The board will vote on more specific policy regarding this topic in the near future.

The Staples High School roof replacement project will begin immediately after graduation. The total project budget is $5,577,512.

Funding of $1,519,000 was approved for the Saugatuck Elementary School roof project. It will be completed next summer.

The Board of Finance is in the process of approving soft costs, and securing funding.

Board of Ed members also saw a 5-year proposed capital forecast. Including multiple projects and other expenses, the total for the fiscal year 2021-22 was $7,243,707.

Since the spring, the Westport Public Schools have hired 4 new administrators, 39 teachers and 35 non-certified staff members. That’s up 13 teachers and 17 non-certified staff, compared to last year. Interviews were once again done live.

A heath report showed that there were 10 COVID cases last week in the Westport schools. That brings the total since the start of the school year to 34. However, there has been little to no transmission within the schools, said supervisor of health services Suzanne Levasseur.

A new roof is coming soon for Kings HIghway Elementary School,

 

Photo Challenge #344

The Photo Challenges I think will be impossible get answered correctly within nanoseconds by multiple readers.

The ones I figure are slam dunks stump nearly everyone.

Welcome to Sundays in “06880”-ville.

Maybe it’s because I spend so much time at Staples High School, and know the fieldhouse so well. I thought many Westporters of many ages would recognize last week’s image as the outcroppings on what from 1958 through 1981 was the outside wall of the gym.

When a renovation project brought 9 separate buildings together under one roof, that outside wall was enclosed. It’s now at the top of the steps, leading from the fieldhouse to the fitness center, offices and locker room below.

John D. McCarthy, Vanessa Bradford, Clark Thiemann, Michael Pettee and Adam Schwartz were the only readers to get it right. Carissa Simon Baker was close. All are Staples grads.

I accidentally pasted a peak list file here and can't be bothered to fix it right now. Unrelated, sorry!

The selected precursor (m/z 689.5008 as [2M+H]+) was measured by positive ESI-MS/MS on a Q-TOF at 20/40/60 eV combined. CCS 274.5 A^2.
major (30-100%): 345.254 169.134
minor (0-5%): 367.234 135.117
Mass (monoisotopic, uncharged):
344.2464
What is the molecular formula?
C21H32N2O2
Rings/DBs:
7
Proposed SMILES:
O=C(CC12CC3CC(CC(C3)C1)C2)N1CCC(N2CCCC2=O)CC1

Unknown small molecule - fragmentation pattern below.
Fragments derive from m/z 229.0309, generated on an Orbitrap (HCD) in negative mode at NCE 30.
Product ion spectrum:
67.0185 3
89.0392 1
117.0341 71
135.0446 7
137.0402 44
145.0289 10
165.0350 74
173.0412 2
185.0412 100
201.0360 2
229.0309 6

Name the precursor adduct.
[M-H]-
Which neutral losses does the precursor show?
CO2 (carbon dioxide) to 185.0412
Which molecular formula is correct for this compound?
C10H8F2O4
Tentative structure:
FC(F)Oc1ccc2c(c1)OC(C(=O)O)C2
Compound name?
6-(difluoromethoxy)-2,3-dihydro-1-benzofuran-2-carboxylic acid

A similar architectural touch was seen on the outside wall of the auditorium, from 1958 until the new school was built on the site of the old one, in 2005.

Legend has it that for a senior prank, the Class of 1979 collected empty beer cans and alcohol bottles throughout the entire year. (Or maybe just one weekend — you never know.)

The night before graduation, they hoisted themselves up the side of the auditorium and gym walls, and put hundreds of bottles and cans on those outcroppings.

By the time the prank was discovered, it was too late. Thousands of spectators were passing by, on their way to the ceremony. Cheers!

Which leads us to this week’s Photo Challenge. If you know where in Westport you’d see this, click “Comments” below.

(Photo/JC Martin)

 

Photo Challenge #339

I whiz by the site of last Sunday’s Photo Challenge often. I never see it.

Then again, I time my Staples High School comings and goings so I’m not stuck in the early morning and/or mid-afternoon crawl through the secondary (south) entrance, on North Avenue.

That’s the narrow lane with the unmarked speed hump and the stop sign hidden by leaves.

If you wait there, you probably have time to look around. And notice the door in the fence that allows access to and from Willow Walk.

Amy Swanson, Andrew Colabella and Jonathan McClure — 3 Photo Challenge regulars — knew exactly what Seth Schachter’s shot showed. (Click here to see.)

Now the question is: Has anyone ever actually used the gate?

This week, we continue with the Seth Schachter-shots-of-wooden-fences-we-pass-every-day theme. If you know where in Westport you’d see this, click “Comments” below.

(Photo/Seth Schachter)

“06880, The Podcast”: John Dodig

As Pride Month begins, there is no better LGBTQ role model than John Dodig.

An educator for 47 years, it was only in his last 11 that he was out publicly as a gay man. But what an 11 years those were.

As principal of Staples High School, Dodig fostered an atmosphere of inclusion and acceptance for all. He was admired and adored by students, staff, and the entire community.

But it took a lifetime of struggle for Dodig to get there.

The other day, I sat with him in the Westport Library’s Trefz Forum. We talked about his career in education, his journey as a gay man, and what it all means for him and our community today.

As always, Dodig was clear, honest, incisive, and very funny. Click here for the newest “06880: The Podcast” interview.

Happy Pride!

Screenshot from John Dodig’s podcast interview.